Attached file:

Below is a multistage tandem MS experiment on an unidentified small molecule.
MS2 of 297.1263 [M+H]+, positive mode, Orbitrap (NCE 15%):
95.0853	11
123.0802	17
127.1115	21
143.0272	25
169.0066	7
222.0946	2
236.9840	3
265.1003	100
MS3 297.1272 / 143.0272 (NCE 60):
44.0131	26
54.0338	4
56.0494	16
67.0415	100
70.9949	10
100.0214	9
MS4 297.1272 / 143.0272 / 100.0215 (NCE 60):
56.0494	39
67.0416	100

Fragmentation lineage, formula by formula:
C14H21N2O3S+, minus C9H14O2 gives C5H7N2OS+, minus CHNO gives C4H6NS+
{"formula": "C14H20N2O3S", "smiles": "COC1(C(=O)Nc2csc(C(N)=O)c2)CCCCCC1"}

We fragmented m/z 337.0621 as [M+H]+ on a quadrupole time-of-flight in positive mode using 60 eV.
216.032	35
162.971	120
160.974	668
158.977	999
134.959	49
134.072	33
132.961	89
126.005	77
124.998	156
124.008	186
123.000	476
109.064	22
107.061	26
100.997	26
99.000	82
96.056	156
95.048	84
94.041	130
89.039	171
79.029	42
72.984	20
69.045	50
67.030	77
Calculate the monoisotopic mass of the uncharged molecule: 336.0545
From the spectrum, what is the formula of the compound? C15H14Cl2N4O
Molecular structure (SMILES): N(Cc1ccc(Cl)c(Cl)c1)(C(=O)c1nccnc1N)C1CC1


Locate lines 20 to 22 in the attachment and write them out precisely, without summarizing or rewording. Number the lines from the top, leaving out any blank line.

67.0416	100

Fragmentation lineage, formula by formula:
C14H21N2O3S+, minus C9H14O2 gives C5H7N2OS+, minus CHNO gives C4H6NS+